WHAT IF YOU OFFERED
A JOB AND NOBODY CAME?
I know this isn't happening in every part of the country, but
the Bay Area is booming. And I'm getting a little sick and tired of all this
No one needs me anymore. Whatever happened to the good old
days, when you'd call a plumber or an electrician or a handyman and they'd
actually answer their phone and ask how they could help?
Now you're lucky to get a call back within a week. And if they
do return the call, it's only to let you know that they're very busy and
your chances of getting them to perform any services for you are practically
nil. Some are actually incredulous that you thought they might be available.
If you do finally latch on to one, you'd better be prepared to
shower them with gratitude for allowing you to pay them exorbitant sums to
do the work. That's the way it is these days, and it probably isn't going to
change anytime soon.
I guess that's a good thing. I'm happy for all the tradespeople
who are flourishing right now, but I'm motivated to write this because the
booming Bay Area economy also has created a shortage of entry level
employees, and that's something I've never seen in my 30 years of owning my
own retail businesses.
Gone are the days when you could look through a stack of
resumes and pick and choose a few that warrant interviews, and then select
one that would fit your needs. Told they got the job, they would be ecstatic
for the opportunity.
Things have changed. Now, if you can coerce someone into
actually coming in for an interview, it goes something like this:
Interviewer: Do you have a pulse?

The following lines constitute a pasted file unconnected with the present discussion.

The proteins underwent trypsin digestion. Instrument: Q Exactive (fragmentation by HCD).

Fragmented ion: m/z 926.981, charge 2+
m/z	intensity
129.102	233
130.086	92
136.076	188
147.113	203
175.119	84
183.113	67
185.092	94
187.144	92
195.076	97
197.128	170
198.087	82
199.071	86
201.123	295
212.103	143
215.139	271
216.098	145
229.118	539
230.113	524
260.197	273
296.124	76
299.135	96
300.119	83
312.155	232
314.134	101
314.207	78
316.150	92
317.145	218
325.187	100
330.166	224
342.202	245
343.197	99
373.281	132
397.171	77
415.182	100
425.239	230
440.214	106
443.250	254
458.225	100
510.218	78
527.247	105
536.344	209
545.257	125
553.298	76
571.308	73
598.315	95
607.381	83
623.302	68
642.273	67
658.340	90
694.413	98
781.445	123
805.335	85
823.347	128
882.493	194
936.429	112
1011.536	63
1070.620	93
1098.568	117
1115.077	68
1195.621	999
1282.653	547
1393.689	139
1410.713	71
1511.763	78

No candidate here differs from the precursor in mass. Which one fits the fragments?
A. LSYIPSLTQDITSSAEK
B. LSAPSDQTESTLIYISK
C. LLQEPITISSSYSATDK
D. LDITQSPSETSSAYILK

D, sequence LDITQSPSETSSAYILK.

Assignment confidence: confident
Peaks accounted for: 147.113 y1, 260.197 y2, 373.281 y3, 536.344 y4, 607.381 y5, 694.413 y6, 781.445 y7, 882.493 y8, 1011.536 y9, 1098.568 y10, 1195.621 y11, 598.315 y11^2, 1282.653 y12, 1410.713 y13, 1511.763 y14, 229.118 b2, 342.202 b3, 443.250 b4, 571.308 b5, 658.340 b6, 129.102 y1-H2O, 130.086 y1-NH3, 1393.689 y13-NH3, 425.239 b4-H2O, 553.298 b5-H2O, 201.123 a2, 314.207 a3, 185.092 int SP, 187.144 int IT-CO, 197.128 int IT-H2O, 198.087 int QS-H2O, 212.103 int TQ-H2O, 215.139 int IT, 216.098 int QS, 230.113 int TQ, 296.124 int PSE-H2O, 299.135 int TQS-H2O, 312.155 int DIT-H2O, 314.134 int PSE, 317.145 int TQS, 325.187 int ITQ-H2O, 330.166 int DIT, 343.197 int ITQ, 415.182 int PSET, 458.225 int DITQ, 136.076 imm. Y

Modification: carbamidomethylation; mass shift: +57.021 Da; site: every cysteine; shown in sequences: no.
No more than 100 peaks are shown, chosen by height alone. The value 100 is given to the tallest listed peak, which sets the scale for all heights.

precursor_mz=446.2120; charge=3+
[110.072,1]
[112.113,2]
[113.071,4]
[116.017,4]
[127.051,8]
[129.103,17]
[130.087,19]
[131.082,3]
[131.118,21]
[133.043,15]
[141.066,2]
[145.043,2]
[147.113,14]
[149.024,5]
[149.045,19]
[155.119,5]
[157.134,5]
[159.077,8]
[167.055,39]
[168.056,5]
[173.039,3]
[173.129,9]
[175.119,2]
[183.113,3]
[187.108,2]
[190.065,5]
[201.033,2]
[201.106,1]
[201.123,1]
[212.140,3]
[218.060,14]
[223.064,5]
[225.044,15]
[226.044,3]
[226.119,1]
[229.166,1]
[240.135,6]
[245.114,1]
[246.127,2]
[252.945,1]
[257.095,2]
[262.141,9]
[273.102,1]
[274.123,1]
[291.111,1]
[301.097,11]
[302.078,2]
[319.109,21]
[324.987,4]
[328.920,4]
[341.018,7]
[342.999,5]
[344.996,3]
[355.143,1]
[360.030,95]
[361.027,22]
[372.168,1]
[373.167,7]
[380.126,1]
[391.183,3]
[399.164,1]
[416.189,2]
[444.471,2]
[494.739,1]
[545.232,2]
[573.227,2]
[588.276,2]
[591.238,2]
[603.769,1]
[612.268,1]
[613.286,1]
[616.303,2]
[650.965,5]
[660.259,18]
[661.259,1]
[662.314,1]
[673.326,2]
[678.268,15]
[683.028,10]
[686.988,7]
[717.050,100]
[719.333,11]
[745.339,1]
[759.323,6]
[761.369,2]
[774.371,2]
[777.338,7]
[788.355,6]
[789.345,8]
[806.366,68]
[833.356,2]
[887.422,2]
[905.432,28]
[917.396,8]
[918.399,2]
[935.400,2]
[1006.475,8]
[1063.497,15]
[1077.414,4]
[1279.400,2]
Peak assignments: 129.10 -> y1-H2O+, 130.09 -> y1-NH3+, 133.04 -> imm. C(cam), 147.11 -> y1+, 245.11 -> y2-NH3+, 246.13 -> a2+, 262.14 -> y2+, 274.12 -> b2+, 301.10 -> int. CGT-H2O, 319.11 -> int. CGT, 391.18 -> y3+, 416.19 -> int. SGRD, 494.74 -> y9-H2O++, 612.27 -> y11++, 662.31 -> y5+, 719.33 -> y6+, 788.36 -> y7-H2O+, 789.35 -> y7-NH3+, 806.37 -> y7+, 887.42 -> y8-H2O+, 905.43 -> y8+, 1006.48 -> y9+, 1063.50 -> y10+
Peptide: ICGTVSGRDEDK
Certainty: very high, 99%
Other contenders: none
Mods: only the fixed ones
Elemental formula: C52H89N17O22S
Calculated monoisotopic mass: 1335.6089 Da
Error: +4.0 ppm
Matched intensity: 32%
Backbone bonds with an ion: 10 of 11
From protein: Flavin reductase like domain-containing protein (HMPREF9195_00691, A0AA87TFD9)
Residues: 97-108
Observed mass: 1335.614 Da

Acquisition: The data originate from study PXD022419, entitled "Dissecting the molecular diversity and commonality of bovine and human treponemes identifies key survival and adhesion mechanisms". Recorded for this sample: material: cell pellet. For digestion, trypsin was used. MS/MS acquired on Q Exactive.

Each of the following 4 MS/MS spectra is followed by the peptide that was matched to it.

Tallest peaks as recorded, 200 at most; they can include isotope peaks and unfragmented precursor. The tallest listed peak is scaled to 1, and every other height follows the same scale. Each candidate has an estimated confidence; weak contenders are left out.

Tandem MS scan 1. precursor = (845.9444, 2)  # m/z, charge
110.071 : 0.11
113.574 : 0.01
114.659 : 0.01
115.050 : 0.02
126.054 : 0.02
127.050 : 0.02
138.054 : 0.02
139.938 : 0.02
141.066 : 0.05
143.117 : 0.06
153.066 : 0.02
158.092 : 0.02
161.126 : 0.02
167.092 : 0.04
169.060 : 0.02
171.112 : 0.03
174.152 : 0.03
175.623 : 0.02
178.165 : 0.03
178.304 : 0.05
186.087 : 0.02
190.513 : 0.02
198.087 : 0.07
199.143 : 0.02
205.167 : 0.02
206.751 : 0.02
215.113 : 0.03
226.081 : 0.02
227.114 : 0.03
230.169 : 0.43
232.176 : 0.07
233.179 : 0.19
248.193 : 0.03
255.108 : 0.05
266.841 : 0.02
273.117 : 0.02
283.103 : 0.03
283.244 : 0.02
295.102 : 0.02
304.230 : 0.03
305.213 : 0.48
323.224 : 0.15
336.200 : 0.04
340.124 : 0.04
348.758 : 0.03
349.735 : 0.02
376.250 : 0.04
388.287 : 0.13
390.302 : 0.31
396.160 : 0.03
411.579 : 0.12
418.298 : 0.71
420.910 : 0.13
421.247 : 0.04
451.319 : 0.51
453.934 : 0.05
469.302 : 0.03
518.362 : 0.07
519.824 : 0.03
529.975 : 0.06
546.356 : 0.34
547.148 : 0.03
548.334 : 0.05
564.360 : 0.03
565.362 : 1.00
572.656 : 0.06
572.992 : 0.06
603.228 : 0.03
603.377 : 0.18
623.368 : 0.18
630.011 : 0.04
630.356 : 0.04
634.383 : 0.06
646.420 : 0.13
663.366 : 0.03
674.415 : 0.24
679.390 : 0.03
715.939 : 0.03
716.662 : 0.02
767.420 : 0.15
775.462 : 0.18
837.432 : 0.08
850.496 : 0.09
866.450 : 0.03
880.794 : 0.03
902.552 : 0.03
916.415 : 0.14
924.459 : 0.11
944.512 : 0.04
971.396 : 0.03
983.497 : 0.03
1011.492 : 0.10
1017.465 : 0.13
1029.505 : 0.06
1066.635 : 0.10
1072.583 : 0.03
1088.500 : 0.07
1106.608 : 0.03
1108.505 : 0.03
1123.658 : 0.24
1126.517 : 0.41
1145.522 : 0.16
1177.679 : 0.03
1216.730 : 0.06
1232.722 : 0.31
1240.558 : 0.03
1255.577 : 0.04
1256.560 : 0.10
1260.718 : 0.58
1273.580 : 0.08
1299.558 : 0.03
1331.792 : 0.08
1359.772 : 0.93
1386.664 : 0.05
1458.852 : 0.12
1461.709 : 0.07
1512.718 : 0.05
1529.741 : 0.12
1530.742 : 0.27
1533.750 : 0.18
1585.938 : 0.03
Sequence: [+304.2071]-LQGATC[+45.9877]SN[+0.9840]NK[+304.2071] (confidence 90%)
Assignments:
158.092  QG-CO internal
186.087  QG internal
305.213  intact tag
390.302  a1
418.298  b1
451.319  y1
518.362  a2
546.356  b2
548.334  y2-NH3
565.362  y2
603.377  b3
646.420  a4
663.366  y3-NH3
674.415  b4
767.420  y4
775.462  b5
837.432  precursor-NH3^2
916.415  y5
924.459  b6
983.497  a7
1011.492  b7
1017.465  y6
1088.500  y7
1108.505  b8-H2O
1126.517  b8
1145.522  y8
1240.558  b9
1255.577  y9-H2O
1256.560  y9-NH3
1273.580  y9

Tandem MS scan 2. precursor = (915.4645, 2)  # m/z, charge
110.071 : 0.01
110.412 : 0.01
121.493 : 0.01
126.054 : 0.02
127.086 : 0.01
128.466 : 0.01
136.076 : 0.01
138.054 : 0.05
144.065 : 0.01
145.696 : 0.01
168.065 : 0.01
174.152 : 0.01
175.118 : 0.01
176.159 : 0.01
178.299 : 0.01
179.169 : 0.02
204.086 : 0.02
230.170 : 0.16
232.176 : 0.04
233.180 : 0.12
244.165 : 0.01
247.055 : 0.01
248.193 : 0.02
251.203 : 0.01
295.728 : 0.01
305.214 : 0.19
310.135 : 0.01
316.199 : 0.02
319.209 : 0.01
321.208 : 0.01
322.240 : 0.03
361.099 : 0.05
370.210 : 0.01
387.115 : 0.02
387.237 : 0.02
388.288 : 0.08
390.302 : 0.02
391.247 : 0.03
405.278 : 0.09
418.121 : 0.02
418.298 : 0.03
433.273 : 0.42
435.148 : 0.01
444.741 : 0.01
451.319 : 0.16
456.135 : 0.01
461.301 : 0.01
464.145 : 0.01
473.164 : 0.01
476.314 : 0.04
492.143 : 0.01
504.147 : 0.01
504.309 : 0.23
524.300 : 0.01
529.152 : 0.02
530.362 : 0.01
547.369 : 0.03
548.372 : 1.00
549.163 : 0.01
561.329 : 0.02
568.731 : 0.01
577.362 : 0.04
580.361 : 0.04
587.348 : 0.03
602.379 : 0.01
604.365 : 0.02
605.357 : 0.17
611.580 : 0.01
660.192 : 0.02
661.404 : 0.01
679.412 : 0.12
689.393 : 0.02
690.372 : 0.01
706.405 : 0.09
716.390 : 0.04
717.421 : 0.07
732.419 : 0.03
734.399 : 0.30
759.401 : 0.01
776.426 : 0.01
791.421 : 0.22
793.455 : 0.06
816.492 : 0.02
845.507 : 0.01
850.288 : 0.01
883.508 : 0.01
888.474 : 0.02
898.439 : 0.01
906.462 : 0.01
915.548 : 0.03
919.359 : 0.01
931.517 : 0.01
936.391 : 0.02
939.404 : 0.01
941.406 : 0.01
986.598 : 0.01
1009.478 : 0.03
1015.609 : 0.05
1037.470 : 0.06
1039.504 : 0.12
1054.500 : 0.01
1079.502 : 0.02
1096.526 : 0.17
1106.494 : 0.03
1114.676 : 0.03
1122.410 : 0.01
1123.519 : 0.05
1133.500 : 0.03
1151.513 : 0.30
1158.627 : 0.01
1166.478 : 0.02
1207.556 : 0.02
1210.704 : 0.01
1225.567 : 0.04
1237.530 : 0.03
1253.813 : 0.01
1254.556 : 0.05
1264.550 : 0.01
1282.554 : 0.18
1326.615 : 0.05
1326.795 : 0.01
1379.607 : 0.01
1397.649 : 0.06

Interviewer: YOU'RE HIRED!
I'm not exaggerating all that much. That's how hard it is to find
someone to work in entry positions, especially in San Francisco, where my
company hires, or tries to hire, retail sales clerks, warehouse workers, and
I find it interesting because I've never thought about it. What
happens when the workers aren't available? You can't have a store or run a
restaurant without employees. Obviously, you can pay more, luring employees
away from other businesses, but at some point it doesn't make economic
sense. It's kind of scary.
We advertise in all the right places: Craigslist, snagajob.com,
indeed.com, high schools, signs in windows, flyers around town. We offer our
employees referral fees to get them to coerce their friends, siblings,
children, parents or even grandparents to apply. But each year during this
economic boom it gets harder and harder to find people.
Even when we do find a suitable applicant and beg them to
accept the job, they often don't last long. Last week we hired three in San
Francisco. Two didn't show up for orientation, and the third belatedly
announced he was only available to work from 9 a.m. to 1 p.m., three days a
Another hire worked for three days and didn't show up for his
scheduled weekend shift. When contacted and asked for an excuse, he said he
had to go to jail for the weekend because he "did something dumb."
We thought about promoting him for his honesty, but decided to fire him
But trust me, it wasn't that easy a call. That's how desperate
employers can become. Final warnings become semi-final warnings. An
applicant with no sales skills becomes a gem if he or she can show up every
day. A long term employee, and we have many, becomes family. We cherish them
more than ever for a variety of reasons, including the fact that they're
Again, I don't want to suggest this is happening anywhere
except in parts of the Bay Area, especially San Francisco (and Marin, where
we had one applicant in a two week span for a store in Sausalito). But it's
also getting harder to find entry level employees in other cities in
California where we have retail stores.
I hate to admit it, but maybe this is the start of the robotic
age for entry level positions. It's going to happen someday, and maybe that
day will be sooner rather than later. It beats closing a business because
you can't find anyone to work. Maybe having a pulse isn't all it's cracked
up to be.